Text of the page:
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A Student’s Voice Joins the Movement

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Thousands of Philadelphia students walked out last spring to demand more resources in their schools. (Photo: Media Mobilizing Project)

SadieHi, my name is Sadie Sprague-Lott and I am a junior at Science Leadership Academy (SLA) and an intern for Parents United for Public Education. When I was looking for an internship this year it was very important that it was something that really meant something to me. I first met Helen through my mom when they were advocating for students at South Philadelphia High School. Last year student protests over the District budget began, we started meeting over and over again. After I heard about the budget cuts in the Philadelphia School District I became an organizer at my school in trying to prevent them  from going through. As a sophomore going into my junior year, I knew I couldn’t stay silent.

When the first student walkout happened last spring, nearly 30 SLA students decided to join, including myself. There was an immediate sense of panic when no one knew where they were going or how to organize chants. Since I had been a part of many rallies and knew a couple of chants that could work,  I would pass them along to the group and get them started. The first walkout was unorganized and nerve wracking but for us students who finally felt like we had a say we were just ecstatic at the fact that our voices were being heard.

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The author marched last spring with her fellow students. The walkout made national headlines.

The second walkout a few weeks later was slightly different. The first walkout had gotten a lot of attention and more students were interested the second time around. When the news and magnitude of this walkout got to the School District, they immediately sent out a notice to all schools that if any student walked out without permission there would be serious consequences. When this announcement was made in my school, students who were supposed to walk out called parents, asked for early dismissal notes. While some parents accepted the request, others declined and many students at SLA who originally wanted to walkout could not. When I heard news of this I was very upset. A walk out is a sign of civil disobedience and an early dismissal note was not that. Needless to say I did not get one. I just walked out. That day however changed my life. Over a quarter of my school walked out and we were joined by more of our classmates after school ended.We marched from 22nd and Arch to Broad and Spring Garden with nothing but excitement and the feeling of invincibility. Thousands of students from all across the city came together that day and stood up for what they believed in.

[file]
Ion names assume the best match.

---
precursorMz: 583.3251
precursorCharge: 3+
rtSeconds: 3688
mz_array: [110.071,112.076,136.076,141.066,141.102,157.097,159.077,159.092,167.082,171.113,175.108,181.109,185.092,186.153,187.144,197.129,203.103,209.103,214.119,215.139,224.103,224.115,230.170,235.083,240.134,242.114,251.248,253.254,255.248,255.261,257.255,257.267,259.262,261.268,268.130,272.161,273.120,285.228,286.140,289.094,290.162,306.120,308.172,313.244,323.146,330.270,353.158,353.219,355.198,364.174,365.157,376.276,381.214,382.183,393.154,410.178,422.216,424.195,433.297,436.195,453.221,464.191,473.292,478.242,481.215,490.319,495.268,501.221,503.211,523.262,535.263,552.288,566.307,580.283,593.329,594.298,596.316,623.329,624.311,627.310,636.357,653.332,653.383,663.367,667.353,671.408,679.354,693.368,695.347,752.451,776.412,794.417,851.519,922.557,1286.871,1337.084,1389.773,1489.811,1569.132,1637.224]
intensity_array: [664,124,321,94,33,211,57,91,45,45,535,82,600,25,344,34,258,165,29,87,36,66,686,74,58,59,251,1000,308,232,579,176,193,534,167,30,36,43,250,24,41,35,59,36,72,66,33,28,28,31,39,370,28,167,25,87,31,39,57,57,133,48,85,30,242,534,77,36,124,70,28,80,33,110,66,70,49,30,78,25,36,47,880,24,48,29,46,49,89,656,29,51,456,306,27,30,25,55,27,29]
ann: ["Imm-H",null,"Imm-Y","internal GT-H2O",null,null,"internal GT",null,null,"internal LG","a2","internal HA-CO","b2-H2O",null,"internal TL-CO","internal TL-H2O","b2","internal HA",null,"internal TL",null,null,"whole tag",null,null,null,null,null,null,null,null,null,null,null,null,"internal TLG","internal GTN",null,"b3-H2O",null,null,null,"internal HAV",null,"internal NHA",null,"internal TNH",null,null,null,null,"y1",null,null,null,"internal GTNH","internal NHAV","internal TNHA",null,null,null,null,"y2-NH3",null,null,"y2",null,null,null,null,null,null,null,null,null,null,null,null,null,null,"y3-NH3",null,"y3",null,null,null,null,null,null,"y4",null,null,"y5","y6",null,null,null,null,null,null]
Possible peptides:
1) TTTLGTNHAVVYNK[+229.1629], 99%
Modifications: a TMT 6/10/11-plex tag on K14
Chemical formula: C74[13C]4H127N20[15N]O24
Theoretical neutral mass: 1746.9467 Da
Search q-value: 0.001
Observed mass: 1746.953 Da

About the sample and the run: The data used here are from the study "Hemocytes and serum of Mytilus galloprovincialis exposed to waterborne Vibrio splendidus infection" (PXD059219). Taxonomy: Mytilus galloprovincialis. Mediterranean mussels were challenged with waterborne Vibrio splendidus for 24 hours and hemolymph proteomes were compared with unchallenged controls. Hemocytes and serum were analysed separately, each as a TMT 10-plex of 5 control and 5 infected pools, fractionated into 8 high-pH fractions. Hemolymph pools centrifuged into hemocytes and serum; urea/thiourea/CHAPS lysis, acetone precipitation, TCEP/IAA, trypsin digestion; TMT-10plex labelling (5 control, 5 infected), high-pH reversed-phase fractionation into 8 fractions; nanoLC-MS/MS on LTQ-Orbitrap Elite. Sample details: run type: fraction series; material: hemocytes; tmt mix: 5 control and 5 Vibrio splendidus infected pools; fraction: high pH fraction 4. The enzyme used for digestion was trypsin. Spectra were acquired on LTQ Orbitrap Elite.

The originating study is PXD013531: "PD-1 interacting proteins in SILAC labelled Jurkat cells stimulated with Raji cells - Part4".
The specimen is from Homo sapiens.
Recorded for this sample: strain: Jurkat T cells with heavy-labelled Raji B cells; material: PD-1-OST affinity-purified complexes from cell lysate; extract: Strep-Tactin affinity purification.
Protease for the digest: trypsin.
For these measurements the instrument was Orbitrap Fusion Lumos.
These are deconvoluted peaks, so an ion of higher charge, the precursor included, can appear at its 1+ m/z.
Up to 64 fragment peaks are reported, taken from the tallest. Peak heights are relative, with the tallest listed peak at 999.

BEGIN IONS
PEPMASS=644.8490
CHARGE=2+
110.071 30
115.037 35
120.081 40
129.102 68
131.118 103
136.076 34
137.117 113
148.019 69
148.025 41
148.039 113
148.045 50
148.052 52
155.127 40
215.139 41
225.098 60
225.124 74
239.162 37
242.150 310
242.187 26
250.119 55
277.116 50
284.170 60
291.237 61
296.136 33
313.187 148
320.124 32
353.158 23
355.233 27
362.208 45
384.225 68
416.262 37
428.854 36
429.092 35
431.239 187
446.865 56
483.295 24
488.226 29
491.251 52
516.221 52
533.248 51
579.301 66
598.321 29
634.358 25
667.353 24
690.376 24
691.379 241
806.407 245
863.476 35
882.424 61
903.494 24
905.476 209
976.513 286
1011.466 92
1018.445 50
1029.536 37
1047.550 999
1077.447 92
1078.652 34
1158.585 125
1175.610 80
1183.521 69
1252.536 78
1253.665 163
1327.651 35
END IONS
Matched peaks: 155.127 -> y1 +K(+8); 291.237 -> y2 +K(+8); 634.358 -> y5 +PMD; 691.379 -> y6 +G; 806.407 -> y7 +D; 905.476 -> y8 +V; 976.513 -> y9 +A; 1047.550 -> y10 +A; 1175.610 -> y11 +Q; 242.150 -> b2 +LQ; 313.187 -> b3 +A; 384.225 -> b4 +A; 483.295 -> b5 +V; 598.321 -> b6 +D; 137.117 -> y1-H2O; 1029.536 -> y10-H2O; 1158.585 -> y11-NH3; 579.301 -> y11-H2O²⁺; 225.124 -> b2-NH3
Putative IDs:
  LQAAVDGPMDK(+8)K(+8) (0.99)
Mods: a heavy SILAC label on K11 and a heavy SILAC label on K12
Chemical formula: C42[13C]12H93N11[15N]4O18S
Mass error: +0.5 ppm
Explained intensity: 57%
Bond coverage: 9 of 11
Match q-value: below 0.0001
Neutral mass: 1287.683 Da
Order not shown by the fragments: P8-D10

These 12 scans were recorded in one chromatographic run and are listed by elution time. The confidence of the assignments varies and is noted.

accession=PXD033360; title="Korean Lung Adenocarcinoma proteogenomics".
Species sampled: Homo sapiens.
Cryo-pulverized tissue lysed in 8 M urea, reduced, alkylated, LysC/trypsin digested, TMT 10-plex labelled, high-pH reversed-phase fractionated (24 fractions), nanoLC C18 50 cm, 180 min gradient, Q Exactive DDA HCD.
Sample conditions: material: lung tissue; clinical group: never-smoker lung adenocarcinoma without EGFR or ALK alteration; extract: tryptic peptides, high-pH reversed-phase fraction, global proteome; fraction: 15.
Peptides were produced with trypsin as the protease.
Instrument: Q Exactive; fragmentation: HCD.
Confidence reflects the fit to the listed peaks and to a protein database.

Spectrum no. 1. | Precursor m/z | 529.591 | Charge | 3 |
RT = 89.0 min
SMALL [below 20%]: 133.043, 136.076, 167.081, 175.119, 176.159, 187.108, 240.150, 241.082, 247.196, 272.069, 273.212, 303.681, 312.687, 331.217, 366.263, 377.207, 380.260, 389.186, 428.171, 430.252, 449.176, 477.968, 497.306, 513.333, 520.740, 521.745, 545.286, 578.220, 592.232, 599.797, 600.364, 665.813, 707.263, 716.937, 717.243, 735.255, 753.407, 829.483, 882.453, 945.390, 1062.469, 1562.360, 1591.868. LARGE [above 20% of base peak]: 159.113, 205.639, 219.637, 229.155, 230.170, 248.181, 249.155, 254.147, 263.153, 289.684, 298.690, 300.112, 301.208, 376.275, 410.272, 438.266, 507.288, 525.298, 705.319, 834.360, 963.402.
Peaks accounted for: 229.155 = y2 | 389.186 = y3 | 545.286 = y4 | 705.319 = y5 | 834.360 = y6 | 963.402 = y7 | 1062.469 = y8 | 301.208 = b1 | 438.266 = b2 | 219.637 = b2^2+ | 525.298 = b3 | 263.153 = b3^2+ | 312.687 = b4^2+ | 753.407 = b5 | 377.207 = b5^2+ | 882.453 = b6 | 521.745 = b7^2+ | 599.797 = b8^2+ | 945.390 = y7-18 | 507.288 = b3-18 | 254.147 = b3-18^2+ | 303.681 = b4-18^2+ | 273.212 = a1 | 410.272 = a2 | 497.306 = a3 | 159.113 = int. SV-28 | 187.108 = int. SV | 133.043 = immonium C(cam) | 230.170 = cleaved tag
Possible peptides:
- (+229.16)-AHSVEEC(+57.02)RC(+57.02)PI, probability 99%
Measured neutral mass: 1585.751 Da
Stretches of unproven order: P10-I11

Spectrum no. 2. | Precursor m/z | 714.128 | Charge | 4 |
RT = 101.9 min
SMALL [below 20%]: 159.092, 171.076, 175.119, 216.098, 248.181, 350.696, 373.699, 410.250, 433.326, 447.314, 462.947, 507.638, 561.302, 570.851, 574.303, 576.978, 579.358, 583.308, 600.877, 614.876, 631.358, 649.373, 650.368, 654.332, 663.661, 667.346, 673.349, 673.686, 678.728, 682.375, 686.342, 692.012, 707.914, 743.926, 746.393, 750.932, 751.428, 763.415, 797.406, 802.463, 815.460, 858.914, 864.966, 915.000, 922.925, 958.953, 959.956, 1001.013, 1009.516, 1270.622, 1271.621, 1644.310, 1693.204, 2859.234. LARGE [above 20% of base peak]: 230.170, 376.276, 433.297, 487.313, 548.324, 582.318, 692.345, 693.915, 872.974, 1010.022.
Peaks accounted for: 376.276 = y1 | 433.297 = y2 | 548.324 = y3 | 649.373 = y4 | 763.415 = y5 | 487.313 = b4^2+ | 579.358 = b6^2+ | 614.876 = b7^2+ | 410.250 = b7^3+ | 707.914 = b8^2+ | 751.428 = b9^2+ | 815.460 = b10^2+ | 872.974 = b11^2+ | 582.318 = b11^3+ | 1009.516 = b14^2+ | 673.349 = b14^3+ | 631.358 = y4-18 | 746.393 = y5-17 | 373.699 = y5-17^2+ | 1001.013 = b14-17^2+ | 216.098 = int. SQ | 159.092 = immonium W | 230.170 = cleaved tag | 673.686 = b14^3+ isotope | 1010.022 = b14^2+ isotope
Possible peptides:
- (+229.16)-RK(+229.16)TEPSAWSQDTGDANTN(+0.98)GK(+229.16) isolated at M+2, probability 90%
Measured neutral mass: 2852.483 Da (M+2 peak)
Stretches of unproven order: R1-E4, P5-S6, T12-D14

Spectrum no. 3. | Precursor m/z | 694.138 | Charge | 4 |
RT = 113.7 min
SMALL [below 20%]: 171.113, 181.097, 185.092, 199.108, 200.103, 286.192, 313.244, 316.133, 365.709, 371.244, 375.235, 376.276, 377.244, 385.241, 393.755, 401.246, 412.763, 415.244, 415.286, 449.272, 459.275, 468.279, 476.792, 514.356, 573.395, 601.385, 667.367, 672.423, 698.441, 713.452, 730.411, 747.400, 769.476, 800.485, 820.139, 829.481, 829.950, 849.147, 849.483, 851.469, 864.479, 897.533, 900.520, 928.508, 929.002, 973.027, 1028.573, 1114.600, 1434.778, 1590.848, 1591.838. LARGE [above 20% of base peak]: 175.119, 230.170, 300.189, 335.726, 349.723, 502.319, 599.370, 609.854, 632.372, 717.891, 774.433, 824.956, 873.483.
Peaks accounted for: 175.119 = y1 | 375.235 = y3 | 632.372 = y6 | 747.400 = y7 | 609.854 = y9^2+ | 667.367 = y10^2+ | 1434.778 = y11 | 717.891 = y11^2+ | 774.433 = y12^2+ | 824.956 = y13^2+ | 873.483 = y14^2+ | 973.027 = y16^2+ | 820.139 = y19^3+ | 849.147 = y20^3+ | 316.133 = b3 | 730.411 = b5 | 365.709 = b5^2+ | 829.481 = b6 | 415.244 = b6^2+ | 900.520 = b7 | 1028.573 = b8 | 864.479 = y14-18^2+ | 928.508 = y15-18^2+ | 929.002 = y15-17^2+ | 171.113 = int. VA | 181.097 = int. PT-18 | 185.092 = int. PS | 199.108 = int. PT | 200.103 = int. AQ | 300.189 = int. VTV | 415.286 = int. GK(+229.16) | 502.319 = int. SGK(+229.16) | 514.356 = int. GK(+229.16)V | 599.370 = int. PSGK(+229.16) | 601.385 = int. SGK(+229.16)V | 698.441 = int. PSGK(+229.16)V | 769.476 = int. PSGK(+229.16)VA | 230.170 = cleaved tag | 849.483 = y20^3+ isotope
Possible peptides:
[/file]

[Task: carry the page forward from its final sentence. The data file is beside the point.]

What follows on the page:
Ever since that day, I have thought about student voice and the importance and power of it. All the schools I have attended have supported me – from Independence Charter School to Masterman and now Science Leadership Academy. I have always had people in my corner to tell me what was right and what was wrong. One of the things I have always valued is learning as much as possible from many generations of people who have faced struggle. I knew that in looking at something as complicated as budget cuts and the School District’s political situation that we students would need to learn a lot. Going into this there were many things that we did not know about and that we needed help understanding. It did bother me that some students didn’t seem to help the situation by saying and doing things that hurt our message (some students held up signs at the rally that said “The School District is stupid”). I don’t think it was ever any student’s intention to present themselves in a bad light, but we do need to reflect on our message and how to present ourselves in order to best handle situations and make our voices stronger. We need more people in our student struggle to give us the knowledge to fight for what we believe in and with a purpose and the right knowledge to do so.

This is the reason I decided to intern with Parents United for Public Education. I hope that in learning about the broader issues of work they are engaged in, I can begin to apply those same ideas and practices to my student organizing. I also think parents have a lot to learn by listening to youth voices.

There is a quote by John Denver that says, “I would so much like young people to have a sense of the gift that they are. Not many of them feel like that.” These past few months I have been able to see the ins and outs of what is going on in a school district where students do not always seem to be the main priority. Seeing last year how many students wanted to fight for something that meant so much to them just proves that there is a drive in every one of the youth especially when it comes to our education. Through this blog I hope that the voice of the students is portrayed and that students can become more educated on things going on in our communities with our education. Whether it’s the governor’s election, universal enrollment,  or other issues, too many students  are left in the dark. Not only should we youth know about things which could impact our lives so greatly, but we also need information to make the difference.

I really look forward to doing this blog and I am hoping that the dialogue that comes from it will help us make a difference together!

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